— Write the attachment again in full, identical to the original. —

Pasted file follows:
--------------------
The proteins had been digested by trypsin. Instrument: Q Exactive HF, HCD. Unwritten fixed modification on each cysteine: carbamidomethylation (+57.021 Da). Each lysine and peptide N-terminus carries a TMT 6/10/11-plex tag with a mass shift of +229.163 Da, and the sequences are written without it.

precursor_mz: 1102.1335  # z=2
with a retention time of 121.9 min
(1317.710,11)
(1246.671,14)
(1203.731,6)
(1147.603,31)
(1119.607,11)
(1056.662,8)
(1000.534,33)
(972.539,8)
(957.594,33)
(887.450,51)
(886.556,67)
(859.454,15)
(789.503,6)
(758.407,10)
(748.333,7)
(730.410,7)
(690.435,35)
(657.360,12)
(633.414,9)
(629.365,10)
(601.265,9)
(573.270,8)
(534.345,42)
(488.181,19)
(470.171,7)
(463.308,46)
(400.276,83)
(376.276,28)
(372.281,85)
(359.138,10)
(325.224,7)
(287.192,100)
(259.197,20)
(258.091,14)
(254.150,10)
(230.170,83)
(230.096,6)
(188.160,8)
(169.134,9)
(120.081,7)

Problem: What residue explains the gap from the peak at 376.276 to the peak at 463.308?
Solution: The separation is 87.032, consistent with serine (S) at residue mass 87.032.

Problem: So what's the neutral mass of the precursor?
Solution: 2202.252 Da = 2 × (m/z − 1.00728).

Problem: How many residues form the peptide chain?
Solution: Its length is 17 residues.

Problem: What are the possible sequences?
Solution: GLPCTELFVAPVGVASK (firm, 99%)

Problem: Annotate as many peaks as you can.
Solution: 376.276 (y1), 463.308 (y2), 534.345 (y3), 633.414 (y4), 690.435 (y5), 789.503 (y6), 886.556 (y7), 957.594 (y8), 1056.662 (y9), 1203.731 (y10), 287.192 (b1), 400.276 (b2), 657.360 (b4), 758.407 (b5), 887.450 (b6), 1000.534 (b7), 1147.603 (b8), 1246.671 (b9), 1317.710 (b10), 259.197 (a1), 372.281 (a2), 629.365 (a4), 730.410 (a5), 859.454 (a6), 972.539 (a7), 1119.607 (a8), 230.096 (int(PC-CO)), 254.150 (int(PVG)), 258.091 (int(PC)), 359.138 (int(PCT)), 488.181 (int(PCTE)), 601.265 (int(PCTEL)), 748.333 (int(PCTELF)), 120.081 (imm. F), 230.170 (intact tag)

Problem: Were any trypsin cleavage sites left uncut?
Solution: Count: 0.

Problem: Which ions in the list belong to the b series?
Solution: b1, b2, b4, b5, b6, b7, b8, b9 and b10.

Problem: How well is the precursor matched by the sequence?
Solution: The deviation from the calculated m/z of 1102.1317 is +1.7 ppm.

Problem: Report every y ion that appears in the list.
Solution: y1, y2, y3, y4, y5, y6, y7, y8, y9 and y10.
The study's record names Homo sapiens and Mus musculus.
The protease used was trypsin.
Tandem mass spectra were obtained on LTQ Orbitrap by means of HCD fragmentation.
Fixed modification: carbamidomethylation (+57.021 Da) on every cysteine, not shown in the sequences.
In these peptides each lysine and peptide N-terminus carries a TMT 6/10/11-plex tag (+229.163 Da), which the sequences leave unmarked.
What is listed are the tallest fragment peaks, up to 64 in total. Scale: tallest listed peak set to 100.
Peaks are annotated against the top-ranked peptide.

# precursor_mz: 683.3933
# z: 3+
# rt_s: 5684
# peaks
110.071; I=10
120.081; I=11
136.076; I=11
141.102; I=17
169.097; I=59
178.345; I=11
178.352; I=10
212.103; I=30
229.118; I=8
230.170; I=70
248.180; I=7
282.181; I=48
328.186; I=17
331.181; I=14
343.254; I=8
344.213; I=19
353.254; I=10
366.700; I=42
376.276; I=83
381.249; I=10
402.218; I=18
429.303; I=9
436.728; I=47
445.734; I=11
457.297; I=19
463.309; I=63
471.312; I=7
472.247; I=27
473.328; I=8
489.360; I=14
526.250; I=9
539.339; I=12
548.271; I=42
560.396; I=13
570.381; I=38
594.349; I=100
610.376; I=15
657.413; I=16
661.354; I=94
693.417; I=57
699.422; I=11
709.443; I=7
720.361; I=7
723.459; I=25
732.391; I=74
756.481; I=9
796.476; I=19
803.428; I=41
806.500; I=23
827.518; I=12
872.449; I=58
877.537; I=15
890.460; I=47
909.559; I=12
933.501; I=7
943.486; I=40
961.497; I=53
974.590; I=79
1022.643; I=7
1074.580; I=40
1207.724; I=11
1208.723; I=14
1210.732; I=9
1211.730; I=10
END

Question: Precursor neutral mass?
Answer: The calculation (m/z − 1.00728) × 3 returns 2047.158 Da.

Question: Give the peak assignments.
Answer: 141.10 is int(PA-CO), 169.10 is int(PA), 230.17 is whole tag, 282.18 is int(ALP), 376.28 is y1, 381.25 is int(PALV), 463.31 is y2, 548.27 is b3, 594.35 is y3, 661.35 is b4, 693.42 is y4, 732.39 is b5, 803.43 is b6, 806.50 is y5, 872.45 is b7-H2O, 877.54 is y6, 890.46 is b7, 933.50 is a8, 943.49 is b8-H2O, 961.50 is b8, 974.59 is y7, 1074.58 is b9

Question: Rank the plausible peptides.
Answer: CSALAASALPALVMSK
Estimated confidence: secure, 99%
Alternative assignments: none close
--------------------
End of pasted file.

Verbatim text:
The proteins had been digested by trypsin. Instrument: Q Exactive HF, HCD. Unwritten fixed modification on each cysteine: carbamidomethylation (+57.021 Da). Each lysine and peptide N-terminus carries a TMT 6/10/11-plex tag with a mass shift of +229.163 Da, and the sequences are written without it.

precursor_mz: 1102.1335  # z=2
with a retention time of 121.9 min
(1317.710,11)
(1246.671,14)
(1203.731,6)
(1147.603,31)
(1119.607,11)
(1056.662,8)
(1000.534,33)
(972.539,8)
(957.594,33)
(887.450,51)
(886.556,67)
(859.454,15)
(789.503,6)
(758.407,10)
(748.333,7)
(730.410,7)
(690.435,35)
(657.360,12)
(633.414,9)
(629.365,10)
(601.265,9)
(573.270,8)
(534.345,42)
(488.181,19)
(470.171,7)
(463.308,46)
(400.276,83)
(376.276,28)
(372.281,85)
(359.138,10)
(325.224,7)
(287.192,100)
(259.197,20)
(258.091,14)
(254.150,10)
(230.170,83)
(230.096,6)
(188.160,8)
(169.134,9)
(120.081,7)

Problem: What residue explains the gap from the peak at 376.276 to the peak at 463.308?
Solution: The separation is 87.032, consistent with serine (S) at residue mass 87.032.

Problem: So what's the neutral mass of the precursor?
Solution: 2202.252 Da = 2 × (m/z − 1.00728).

Problem: How many residues form the peptide chain?
Solution: Its length is 17 residues.

Problem: What are the possible sequences?
Solution: GLPCTELFVAPVGVASK (firm, 99%)

Problem: Annotate as many peaks as you can.
Solution: 376.276 (y1), 463.308 (y2), 534.345 (y3), 633.414 (y4), 690.435 (y5), 789.503 (y6), 886.556 (y7), 957.594 (y8), 1056.662 (y9), 1203.731 (y10), 287.192 (b1), 400.276 (b2), 657.360 (b4), 758.407 (b5), 887.450 (b6), 1000.534 (b7), 1147.603 (b8), 1246.671 (b9), 1317.710 (b10), 259.197 (a1), 372.281 (a2), 629.365 (a4), 730.410 (a5), 859.454 (a6), 972.539 (a7), 1119.607 (a8), 230.096 (int(PC-CO)), 254.150 (int(PVG)), 258.091 (int(PC)), 359.138 (int(PCT)), 488.181 (int(PCTE)), 601.265 (int(PCTEL)), 748.333 (int(PCTELF)), 120.081 (imm. F), 230.170 (intact tag)

Problem: Were any trypsin cleavage sites left uncut?
Solution: Count: 0.

Problem: Which ions in the list belong to the b series?
Solution: b1, b2, b4, b5, b6, b7, b8, b9 and b10.

Problem: How well is the precursor matched by the sequence?
Solution: The deviation from the calculated m/z of 1102.1317 is +1.7 ppm.

Problem: Report every y ion that appears in the list.
Solution: y1, y2, y3, y4, y5, y6, y7, y8, y9 and y10.
The study's record names Homo sapiens and Mus musculus.
The protease used was trypsin.
Tandem mass spectra were obtained on LTQ Orbitrap by means of HCD fragmentation.
Fixed modification: carbamidomethylation (+57.021 Da) on every cysteine, not shown in the sequences.
In these peptides each lysine and peptide N-terminus carries a TMT 6/10/11-plex tag (+229.163 Da), which the sequences leave unmarked.
What is listed are the tallest fragment peaks, up to 64 in total. Scale: tallest listed peak set to 100.
Peaks are annotated against the top-ranked peptide.

# precursor_mz: 683.3933
# z: 3+
# rt_s: 5684
# peaks
110.071; I=10
120.081; I=11
136.076; I=11
141.102; I=17
169.097; I=59
178.345; I=11
178.352; I=10
212.103; I=30
229.118; I=8
230.170; I=70
248.180; I=7
282.181; I=48
328.186; I=17
331.181; I=14
343.254; I=8
344.213; I=19
353.254; I=10
366.700; I=42
376.276; I=83
381.249; I=10
402.218; I=18
429.303; I=9
436.728; I=47
445.734; I=11
457.297; I=19
463.309; I=63
471.312; I=7
472.247; I=27
473.328; I=8
489.360; I=14
526.250; I=9
539.339; I=12
548.271; I=42
560.396; I=13
570.381; I=38
594.349; I=100
610.376; I=15
657.413; I=16
661.354; I=94
693.417; I=57
699.422; I=11
709.443; I=7
720.361; I=7
723.459; I=25
732.391; I=74
756.481; I=9
796.476; I=19
803.428; I=41
806.500; I=23
827.518; I=12
872.449; I=58
877.537; I=15
890.460; I=47
909.559; I=12
933.501; I=7
943.486; I=40
961.497; I=53
974.590; I=79
1022.643; I=7
1074.580; I=40
1207.724; I=11
1208.723; I=14
1210.732; I=9
1211.730; I=10
END

Question: Precursor neutral mass?
Answer: The calculation (m/z − 1.00728) × 3 returns 2047.158 Da.

Question: Give the peak assignments.
Answer: 141.10 is int(PA-CO), 169.10 is int(PA), 230.17 is whole tag, 282.18 is int(ALP), 376.28 is y1, 381.25 is int(PALV), 463.31 is y2, 548.27 is b3, 594.35 is y3, 661.35 is b4, 693.42 is y4, 732.39 is b5, 803.43 is b6, 806.50 is y5, 872.45 is b7-H2O, 877.54 is y6, 890.46 is b7, 933.50 is a8, 943.49 is b8-H2O, 961.50 is b8, 974.59 is y7, 1074.58 is b9

Question: Rank the plausible peptides.
Answer: CSALAASALPALVMSK
Estimated confidence: secure, 99%
Alternative assignments: none close